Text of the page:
A tough new approach to stamping out the misery and distress caused by rogue landlords in the borough has been announced by Doncaster Council.
At their Cabinet meeting this week, councillors agreed to introduce civil penalties which will allow the local authority to issue fines of up to £30,000 to landlords who are found to be badly managing their properties.
In the worst cases, landlords could even find themselves facing multiple £30,000 fines as penalties can be issued for individual properties under a range of offences, including overcrowding, non-compliance with improvement orders and regulations relating to HMOs and selective licensing.
Doncaster Council has in fact had the authority to issue civil penalties since April last year when a change in government policy, the Housing and Planning Act 2016, gave local authorities the power to issue the penalties to private landlords who flout their health and safety obligations.
The penalties are much larger than the fines that can be issued by a Magistrates’ Court.
One of the first authorities to act was the London Borough of Newham, who just 20 days into the new legislation fined a landlord £5,000 for not having appropriate smoke alarms in a block of flats he was letting.
Tracie Croft, specialist in landlord law at Atherton Godfrey Solicitors, commented: “Whilst these problems are more likely to crop up with landlords that are new to the buy-to-let sector, it is very important that all landlords do not underestimate the powers the council has under these regulations. Previously, the council would have had to apply to the court and a judge would have ruled on an order; giving the landlord the opportunity to defend himself.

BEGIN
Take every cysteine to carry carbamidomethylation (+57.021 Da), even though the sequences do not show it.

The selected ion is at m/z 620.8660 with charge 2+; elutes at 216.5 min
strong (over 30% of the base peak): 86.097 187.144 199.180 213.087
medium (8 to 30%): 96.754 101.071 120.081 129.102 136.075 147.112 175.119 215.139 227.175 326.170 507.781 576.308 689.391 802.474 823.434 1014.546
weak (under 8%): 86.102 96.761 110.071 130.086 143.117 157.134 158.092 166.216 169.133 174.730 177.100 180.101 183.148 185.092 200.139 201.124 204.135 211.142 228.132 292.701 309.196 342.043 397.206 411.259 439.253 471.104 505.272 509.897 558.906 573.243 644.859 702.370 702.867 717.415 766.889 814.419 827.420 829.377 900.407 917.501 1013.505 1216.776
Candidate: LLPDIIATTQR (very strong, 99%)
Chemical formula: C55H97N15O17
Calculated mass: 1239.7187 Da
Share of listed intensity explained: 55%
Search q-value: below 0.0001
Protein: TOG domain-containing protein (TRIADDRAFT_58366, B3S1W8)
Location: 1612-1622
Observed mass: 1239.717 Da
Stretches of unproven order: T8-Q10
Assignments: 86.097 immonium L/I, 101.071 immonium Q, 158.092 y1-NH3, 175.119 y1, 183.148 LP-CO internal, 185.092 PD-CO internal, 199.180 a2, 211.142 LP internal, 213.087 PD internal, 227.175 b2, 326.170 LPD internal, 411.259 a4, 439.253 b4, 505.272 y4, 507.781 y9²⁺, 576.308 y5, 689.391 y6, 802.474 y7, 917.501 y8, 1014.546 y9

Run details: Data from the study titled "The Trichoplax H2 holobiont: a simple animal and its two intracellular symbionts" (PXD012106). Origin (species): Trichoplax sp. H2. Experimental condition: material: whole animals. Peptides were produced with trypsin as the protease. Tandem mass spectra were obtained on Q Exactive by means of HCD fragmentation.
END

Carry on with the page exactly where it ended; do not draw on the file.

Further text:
However, private landlords are now operating in a very different world where the local authority can issue the civil penalty and act without court approval.”
Councillor Chris McGuinness, said: “The vast majority of landlords in Doncaster manage their properties well but there are a number of rogue landlords and unscrupulous letting agents who flount their legal requirements for financial gain. We want to clamp down on this and imposing significantly higher financial penalties can act as a strong deterrent to those who think they can take advantage of their tenants.”
The income from the civil penalties will be kept by the council to help them to continue the enforcement work.
Author: Gail Harris